The inspired visions, of a strict Constitution without the baggage of the real historical Constitution (slavery, for example), or decentralized democracy with grassroots participation and widespread engagement, animate the action–and especially the rhetoric–of many protesters, but movements operate in the present, with extremely pragmatic constraints.  History doesn’t end either way.

With the Republican establishment largely out of power at the outset of the Tea Party, party operatives and organized groups were quick to invest in the emergent Tea Party.  Freedom Works trained organizers across the United States and produced scripts for disrupting the town hall meetings of 2009.  The support of large business interests, most dramatically represented by the billionaire Koch Brothers, provided a deep pocket to invest in one set of ideas and a social movement strategy.  Recall the surge in sales for Saul Alinsky’s Rules for Radicals, as conservative activists promoted the virtues of organizing.

Well-established groups rebranded themselves as Tea Party campaigns to raise money and their public profile.  Sal Russo’s Tea Party Express was a conservative PAC called Our Country Deserves Better; the movement changed the names, but the activity–funneling money into political campaigns–stayed the same.  And national Tea Party groups have been incredibly successful at raising money.

The Tea Party also enjoyed the active support of a segment of mainstream media, most obviously, Fox News, which promoted its events and consistently offered a favorable interpretation of Tea Party activism.  There is no comparable analogue on the left.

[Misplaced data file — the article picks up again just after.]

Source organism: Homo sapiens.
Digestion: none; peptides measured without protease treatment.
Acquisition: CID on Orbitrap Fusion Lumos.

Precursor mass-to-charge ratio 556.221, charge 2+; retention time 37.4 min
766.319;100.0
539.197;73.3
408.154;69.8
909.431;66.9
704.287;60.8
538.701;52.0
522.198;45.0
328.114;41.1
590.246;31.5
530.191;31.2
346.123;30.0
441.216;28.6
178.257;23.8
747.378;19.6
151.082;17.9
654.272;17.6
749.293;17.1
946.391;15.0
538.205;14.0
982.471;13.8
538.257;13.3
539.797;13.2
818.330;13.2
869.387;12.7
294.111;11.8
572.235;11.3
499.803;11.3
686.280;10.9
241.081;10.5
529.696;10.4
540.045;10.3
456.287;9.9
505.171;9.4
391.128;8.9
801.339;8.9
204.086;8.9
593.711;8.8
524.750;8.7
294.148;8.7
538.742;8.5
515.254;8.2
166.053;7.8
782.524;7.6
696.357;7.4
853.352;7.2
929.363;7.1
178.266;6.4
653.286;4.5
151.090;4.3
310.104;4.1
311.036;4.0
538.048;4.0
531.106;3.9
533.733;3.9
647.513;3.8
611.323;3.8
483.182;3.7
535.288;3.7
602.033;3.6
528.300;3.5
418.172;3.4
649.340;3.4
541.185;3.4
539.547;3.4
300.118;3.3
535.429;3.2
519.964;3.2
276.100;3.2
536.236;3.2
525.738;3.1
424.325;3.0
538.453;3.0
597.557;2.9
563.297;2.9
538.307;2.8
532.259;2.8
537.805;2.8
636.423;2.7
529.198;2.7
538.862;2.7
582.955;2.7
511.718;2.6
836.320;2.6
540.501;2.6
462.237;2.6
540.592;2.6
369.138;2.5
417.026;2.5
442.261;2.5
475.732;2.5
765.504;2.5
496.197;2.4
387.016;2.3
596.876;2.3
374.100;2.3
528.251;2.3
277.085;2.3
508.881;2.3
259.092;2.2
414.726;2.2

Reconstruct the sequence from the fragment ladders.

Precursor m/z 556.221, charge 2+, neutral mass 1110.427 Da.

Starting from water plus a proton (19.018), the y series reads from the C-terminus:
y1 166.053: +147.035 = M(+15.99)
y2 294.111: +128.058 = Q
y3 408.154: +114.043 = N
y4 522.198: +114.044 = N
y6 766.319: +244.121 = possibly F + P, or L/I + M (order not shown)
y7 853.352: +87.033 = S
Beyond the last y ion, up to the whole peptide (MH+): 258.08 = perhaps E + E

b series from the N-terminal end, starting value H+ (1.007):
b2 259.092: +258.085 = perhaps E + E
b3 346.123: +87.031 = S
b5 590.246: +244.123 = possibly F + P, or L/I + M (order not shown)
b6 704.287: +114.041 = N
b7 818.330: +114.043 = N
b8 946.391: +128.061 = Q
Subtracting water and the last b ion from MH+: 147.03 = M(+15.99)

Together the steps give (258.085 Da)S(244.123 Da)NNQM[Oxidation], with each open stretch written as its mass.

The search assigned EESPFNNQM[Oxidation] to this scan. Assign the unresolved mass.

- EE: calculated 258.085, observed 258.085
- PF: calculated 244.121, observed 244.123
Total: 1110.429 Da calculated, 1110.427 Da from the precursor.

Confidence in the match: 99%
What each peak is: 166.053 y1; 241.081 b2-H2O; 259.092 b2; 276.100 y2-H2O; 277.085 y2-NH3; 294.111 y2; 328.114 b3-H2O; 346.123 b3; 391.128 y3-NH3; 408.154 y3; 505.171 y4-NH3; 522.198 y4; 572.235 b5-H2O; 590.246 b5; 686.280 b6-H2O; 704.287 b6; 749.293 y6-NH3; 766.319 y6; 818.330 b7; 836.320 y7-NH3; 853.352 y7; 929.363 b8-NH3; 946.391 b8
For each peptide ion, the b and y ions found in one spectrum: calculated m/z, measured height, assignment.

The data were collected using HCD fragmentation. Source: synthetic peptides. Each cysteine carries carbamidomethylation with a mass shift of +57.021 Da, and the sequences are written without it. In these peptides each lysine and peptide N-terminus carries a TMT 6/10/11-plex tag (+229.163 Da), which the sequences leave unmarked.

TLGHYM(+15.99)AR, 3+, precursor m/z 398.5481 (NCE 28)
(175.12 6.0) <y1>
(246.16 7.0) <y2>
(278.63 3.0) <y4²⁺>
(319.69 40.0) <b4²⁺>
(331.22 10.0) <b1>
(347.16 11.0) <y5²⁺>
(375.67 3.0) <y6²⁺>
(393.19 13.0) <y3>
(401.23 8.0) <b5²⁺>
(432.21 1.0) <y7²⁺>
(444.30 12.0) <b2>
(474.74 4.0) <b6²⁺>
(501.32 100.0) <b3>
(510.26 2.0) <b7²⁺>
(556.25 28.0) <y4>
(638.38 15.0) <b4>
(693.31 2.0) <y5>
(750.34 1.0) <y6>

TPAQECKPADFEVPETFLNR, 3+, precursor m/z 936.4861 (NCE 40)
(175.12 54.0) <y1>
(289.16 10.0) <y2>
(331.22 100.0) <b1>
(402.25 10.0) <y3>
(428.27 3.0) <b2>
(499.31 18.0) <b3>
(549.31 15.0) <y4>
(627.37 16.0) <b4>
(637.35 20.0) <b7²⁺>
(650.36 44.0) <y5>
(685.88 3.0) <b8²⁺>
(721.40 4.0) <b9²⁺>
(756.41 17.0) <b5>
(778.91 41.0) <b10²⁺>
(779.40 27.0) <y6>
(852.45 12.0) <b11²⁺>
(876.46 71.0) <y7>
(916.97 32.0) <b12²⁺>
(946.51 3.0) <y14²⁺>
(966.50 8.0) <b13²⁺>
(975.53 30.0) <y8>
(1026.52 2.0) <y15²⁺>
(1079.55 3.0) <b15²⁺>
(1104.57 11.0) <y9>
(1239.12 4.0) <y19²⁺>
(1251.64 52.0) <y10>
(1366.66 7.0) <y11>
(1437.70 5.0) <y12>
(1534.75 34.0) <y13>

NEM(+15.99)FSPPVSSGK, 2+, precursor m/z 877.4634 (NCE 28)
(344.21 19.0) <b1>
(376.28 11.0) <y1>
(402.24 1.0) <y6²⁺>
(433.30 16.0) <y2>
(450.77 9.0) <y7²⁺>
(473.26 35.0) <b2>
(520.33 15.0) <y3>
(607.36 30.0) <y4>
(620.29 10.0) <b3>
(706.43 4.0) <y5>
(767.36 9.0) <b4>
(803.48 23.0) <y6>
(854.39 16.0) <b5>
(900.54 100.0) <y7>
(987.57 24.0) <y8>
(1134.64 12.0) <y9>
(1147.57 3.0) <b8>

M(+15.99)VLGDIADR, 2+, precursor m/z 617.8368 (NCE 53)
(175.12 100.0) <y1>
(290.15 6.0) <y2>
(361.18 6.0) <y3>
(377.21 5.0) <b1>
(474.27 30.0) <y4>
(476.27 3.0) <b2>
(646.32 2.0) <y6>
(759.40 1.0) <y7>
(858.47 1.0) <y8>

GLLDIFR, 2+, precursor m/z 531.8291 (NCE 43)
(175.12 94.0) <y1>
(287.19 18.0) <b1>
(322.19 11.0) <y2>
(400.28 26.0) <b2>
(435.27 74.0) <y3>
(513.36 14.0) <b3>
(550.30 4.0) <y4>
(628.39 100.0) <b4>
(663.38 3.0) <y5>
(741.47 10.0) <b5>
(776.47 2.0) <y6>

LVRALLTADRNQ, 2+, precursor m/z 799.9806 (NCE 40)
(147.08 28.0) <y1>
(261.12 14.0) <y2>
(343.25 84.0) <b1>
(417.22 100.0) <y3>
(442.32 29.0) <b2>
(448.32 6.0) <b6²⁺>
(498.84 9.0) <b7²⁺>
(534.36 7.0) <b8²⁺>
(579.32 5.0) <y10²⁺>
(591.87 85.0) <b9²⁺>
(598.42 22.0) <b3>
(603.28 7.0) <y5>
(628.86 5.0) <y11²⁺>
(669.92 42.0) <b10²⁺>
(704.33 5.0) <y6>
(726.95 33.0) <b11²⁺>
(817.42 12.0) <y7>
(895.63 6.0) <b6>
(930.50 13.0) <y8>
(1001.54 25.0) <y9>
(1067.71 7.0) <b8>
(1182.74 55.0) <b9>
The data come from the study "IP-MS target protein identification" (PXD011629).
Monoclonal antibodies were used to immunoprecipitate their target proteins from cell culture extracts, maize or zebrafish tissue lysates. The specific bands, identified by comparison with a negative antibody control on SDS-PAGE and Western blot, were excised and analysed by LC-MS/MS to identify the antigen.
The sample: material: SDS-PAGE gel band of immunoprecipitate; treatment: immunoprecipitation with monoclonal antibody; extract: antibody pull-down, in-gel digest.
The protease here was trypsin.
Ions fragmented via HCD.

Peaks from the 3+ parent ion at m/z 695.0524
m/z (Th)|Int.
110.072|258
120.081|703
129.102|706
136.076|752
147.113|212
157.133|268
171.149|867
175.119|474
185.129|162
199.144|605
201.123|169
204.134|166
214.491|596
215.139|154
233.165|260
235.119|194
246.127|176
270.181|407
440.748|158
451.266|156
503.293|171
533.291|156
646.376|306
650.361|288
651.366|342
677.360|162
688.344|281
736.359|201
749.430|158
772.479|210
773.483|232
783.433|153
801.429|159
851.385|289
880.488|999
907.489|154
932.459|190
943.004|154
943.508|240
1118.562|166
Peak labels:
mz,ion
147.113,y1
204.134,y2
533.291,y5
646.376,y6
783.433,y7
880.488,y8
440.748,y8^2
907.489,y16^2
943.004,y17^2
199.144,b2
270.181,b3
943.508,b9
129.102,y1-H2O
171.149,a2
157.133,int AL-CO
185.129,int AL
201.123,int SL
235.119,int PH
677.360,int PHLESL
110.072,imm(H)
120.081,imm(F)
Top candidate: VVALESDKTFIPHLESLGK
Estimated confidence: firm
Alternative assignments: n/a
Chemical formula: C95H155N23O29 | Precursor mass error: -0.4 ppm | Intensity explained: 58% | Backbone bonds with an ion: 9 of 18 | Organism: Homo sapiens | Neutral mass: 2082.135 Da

I do not mean to suggest there isn’t real grassroots activism out there on the right.  The Tea Party appeals found strong support from frustrated Americans, and the passionate endorsement of a significant minority of Americans.  Real money and organizational skill couldn’t produce a movement without some public resonance, which the Tea Party demonstrated.

Now, however, Tea Party efforts have moved to focus on electoral politics and Washington lobbying–at the expense of the grassroots.  Tea Party Express chair Amy Kremer explained that shift as reflecting the Tea Party’s growing up: “The movement has matured, and we have learned that having a rally, it’s great, it attracts people but it doesn’t affect change just because you’re out on the lawn or 20 days and 20 nights.”

The move to conventional politics helped the national groups make the movement’s apparent focus the debt and deficit, and channel opposition to taxes and regulation–and not issues many local groups preferred, like immigration, social concerns, or the Federal Reserve.  The battle to define the Tea Party continues, now through the Republican primary season.